Nonlinear dynamics of selectivity, conductivity, and gating in biological ion channels

Lead Research Organisation: Lancaster University
Department Name: Physics


We propose to investigate the physics of biological ion channels. These natural conducting nanotubes control a vast range of biological functions. Analogous to nano-scale transistors, they are present in the membranes of all biological cells. Moving a finger involves the coordinated operation of billions of ion channels. Half of the metabolic energy consumed by the human brain is used by ion pumps moving K+ and Na+ in and out of nerve cells. Understanding ion channel structure and operation is not only relevant to curing disease, but may also pave the way to bio-computers and their integration with nano-electronics. Channels are extraordinarily complicated devices, built of thousands of atoms, flexible, and filled with ions and water dipoles that adjust their positions to movements of the ions and channel walls. They are very selective and sensitive to external conditions. E.g. the KcsA potassium channel discriminates between K+ and Na+ ions by a factor of 1000, even though they are of the same polarity and Na+ is actually smaller in diameter by 0.4A. Yet channels conduct up to 100 million ions/sec, i.e. almost at the rate of free diffusion, and display very robust performance. Modelling channels is a fundamentally difficult many-body problem with long range interactions and widely-varying timescales, ranging from sub-ps atomic motion to sub-ms gating dynamics. Despite impressive scientific progress, theoretical models of channels are often too simplistic to capture the all-important relationship between structure and function, e.g. traditional models of channel diffusion consider ions as point charges, water as continuous dielectric, and protein as a dielectric with rigid walls - although ion size, hydration, and interaction with protein vibrations in the pore are known to play crucial roles.Our main goal is to develop a novel Brownian dynamics (BD) description of channels by isolating biologically relevant degrees of freedom using molecular dynamics (MD), and to demonstrate theoretically and numerically that protein vibration, ion size and hydration at the selectivity filter, and charge fluctuations (all largely neglected in earlier work), provide leading order contributions to the channel's high conductivity and selectivity between ions of the same polarity. We now propose a full-scale research programme, building on the strong base of: (i) our EPSRC-funded (GR/S86174/01) preliminary project on BD simulations, Poisson-Nernst-Planck and reaction rate theories of ion channels; (ii) the Lancaster group's life-time expertise in non-equilibrium stochastic dynamics; (iii) their long-term collaboration with Rush University Medical College; and (iv) the international distinction and enormous experience of the Warwick group in MD simulation. We will seek a self-consistent explanation of how strong selectivity between alike ions can be combined with high conductivity, stress relaxation and energy dissipation in the channel by developing a novel approach based on a combination of BD and MD simulations. We will also try to establish how coupling to the ion permeation via vibrations of the protein walls changes the energetics and statistics of the gating. Our theoretical and simulation results will be compared with real potassium, calcium, and artificial channel data in collaboration with experimentalists in Oxford, Chicago, Chapel Hill and Groningen.The investigations bring new ideas from non-equilibrium physics to focus on long-standing problems that are of central importance in biology. The work will draw freely on the group's special expertise in nonlinear dynamics, fluctuation theory, coupled oscillators, and their biomedical applications. Even partial success in improving the understanding of conduction in open ion channels will be highly significant, and will more than justify the enterprise.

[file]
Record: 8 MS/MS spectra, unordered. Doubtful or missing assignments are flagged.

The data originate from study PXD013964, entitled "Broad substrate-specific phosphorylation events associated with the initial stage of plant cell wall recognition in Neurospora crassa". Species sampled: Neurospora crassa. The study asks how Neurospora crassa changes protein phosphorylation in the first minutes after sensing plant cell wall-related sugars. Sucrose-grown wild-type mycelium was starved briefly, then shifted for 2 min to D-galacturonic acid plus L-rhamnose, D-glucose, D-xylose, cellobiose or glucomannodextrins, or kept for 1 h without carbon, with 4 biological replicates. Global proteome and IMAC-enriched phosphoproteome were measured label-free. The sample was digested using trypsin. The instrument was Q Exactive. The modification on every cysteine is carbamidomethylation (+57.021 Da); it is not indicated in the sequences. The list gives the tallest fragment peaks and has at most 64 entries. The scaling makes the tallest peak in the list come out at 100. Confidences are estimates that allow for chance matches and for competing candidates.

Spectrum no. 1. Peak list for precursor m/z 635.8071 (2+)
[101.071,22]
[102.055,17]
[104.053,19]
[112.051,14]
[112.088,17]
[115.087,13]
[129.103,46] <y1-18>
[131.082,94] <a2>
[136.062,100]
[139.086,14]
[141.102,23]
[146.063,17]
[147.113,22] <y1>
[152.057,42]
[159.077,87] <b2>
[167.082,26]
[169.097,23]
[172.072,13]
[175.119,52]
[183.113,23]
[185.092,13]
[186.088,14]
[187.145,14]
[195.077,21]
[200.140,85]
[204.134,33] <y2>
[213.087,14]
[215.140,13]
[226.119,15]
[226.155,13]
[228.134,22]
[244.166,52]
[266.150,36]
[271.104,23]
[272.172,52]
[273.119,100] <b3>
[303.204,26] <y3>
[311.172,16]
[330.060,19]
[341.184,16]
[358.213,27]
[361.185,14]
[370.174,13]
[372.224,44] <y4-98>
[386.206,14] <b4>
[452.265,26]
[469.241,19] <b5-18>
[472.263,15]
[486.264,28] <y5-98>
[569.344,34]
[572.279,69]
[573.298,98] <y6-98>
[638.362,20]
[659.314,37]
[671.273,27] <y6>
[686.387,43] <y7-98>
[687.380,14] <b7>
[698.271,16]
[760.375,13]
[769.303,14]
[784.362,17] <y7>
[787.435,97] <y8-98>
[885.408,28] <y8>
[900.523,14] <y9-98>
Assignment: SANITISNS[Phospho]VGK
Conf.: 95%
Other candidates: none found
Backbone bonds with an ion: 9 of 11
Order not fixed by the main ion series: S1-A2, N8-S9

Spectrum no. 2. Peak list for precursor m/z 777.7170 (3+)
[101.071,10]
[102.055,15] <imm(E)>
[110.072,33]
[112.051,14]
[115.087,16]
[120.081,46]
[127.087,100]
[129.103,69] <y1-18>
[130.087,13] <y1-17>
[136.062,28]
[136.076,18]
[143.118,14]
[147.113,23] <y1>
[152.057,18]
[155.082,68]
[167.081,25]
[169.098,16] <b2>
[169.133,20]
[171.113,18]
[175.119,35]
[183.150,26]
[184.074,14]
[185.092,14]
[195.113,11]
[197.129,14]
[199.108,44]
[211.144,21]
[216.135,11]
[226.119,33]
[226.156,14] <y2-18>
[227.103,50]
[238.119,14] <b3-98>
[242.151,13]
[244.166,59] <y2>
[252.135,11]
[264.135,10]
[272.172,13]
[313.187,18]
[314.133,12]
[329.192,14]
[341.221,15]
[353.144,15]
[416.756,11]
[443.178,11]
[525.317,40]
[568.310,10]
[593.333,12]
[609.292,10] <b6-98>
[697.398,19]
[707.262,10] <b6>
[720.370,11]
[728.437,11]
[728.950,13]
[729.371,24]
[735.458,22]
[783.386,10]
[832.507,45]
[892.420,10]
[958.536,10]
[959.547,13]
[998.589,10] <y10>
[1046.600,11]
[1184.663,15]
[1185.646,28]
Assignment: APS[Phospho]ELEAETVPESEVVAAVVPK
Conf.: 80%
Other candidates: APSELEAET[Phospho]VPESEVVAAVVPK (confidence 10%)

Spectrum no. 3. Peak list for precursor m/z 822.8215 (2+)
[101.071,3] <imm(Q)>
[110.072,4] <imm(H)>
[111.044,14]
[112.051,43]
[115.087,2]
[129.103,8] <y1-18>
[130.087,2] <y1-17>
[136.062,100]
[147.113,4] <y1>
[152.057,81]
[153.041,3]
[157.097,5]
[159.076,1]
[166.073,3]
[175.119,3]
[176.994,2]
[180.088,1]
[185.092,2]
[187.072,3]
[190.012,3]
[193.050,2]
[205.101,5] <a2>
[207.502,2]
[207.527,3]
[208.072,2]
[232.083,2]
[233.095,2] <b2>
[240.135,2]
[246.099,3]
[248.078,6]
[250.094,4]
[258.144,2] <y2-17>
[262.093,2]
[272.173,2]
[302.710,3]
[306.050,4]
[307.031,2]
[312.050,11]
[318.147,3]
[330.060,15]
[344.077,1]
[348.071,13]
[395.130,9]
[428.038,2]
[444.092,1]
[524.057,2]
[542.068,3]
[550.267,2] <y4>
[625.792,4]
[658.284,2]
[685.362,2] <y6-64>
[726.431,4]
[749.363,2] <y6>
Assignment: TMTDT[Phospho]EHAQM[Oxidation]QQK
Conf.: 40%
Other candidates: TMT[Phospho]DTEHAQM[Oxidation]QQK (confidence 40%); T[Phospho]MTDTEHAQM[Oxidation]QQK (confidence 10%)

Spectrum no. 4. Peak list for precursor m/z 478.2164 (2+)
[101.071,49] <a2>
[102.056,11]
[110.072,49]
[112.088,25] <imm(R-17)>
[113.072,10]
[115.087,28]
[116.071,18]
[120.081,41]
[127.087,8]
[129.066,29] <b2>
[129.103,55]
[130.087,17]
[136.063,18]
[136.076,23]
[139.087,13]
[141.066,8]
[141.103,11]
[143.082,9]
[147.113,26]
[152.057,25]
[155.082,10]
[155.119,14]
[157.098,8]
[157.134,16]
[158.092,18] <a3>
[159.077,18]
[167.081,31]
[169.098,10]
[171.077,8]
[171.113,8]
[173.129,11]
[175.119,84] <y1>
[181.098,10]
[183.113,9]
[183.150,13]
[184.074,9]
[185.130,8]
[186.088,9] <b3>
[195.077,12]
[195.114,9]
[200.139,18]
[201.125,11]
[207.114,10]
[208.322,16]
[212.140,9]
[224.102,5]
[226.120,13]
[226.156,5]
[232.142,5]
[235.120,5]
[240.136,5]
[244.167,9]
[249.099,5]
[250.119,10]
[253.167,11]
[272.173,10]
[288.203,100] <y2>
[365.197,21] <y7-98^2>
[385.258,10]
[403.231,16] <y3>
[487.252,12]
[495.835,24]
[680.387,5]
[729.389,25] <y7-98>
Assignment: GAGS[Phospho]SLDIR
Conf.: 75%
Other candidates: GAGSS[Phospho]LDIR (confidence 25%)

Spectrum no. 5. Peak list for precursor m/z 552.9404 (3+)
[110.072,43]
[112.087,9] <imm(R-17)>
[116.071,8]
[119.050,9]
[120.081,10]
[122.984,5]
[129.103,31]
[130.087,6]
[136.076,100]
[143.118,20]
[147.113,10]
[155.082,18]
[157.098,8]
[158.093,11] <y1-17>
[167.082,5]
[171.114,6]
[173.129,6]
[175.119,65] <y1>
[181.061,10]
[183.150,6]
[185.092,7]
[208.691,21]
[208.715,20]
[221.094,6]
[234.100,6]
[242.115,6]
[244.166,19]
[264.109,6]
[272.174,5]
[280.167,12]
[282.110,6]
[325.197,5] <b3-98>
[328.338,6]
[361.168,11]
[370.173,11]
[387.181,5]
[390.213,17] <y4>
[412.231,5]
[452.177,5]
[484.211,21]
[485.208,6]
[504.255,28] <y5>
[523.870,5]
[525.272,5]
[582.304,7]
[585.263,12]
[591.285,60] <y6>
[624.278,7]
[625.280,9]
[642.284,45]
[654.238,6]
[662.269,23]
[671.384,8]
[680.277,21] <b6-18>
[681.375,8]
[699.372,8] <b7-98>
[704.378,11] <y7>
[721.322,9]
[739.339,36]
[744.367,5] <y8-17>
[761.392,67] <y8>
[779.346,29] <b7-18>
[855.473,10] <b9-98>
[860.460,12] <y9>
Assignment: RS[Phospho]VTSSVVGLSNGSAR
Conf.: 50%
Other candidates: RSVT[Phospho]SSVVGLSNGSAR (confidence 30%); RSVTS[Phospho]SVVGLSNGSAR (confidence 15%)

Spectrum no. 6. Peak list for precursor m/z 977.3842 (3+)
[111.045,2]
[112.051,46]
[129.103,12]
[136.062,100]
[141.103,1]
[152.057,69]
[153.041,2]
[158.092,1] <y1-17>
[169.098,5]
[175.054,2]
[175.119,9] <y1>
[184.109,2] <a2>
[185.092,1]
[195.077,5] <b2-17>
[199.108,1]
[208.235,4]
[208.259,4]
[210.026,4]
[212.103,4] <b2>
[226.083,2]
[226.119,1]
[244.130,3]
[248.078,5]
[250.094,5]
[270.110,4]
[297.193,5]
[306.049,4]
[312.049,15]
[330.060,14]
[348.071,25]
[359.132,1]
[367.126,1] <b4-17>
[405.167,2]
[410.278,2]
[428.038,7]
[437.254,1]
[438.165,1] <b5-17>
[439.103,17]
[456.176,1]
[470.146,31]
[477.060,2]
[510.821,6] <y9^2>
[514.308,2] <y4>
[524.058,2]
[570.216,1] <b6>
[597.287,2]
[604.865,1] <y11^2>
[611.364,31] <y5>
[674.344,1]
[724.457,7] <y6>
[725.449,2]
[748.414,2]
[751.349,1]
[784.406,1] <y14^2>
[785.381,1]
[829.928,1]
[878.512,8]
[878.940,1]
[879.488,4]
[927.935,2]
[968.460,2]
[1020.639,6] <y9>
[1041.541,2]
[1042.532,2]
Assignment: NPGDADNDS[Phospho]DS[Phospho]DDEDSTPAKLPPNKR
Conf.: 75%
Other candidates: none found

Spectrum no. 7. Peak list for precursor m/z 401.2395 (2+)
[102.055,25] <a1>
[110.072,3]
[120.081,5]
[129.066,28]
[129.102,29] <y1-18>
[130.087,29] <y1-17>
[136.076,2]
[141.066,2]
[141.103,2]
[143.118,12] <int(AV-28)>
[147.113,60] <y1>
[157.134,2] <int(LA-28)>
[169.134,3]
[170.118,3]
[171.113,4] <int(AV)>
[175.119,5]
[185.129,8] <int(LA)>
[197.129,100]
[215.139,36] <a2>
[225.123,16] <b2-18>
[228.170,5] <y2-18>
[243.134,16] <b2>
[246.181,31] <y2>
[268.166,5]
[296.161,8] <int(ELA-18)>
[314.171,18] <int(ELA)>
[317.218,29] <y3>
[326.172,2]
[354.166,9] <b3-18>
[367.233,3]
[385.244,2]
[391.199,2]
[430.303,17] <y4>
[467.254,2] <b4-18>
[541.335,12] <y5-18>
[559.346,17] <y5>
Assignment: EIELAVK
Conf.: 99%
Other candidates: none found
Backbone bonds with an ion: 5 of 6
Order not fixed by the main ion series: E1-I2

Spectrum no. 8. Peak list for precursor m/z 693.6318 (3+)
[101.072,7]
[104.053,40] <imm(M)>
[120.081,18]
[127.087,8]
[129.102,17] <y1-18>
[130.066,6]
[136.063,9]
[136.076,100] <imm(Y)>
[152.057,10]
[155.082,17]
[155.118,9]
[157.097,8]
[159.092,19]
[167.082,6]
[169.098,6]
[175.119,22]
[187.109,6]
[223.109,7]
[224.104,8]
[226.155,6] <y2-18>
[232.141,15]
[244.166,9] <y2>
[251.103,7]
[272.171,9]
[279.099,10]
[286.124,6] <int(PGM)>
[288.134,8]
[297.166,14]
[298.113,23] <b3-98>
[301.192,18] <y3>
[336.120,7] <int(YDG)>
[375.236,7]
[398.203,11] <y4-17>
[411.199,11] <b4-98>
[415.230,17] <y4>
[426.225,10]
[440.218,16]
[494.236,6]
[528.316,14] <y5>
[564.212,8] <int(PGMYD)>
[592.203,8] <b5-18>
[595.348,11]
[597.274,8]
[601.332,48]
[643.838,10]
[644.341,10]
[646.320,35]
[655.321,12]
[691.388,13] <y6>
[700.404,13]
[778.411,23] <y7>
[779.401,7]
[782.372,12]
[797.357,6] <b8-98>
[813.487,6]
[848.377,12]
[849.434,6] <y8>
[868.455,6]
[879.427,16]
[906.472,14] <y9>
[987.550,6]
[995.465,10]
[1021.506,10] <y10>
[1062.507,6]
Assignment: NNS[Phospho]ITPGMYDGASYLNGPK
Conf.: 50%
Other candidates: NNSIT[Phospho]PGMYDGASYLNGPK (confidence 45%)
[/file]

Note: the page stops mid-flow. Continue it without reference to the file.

10 25 50
Description We analysed a generic electrodiffusion model of ion channel, presenting calcium/sodium channels in the very simple form: a water-filled open nanotube with some fixed charge Qf around its middle, where discrete charged ions move stochastically under electrostatic control, using both analytic theory and modelling with self-consistent electrostatic Brownian dynamics. We complemented this mesoscale description with molecular dynamics simulations that take account of individual atoms and provide the parameters needed by the analytic description.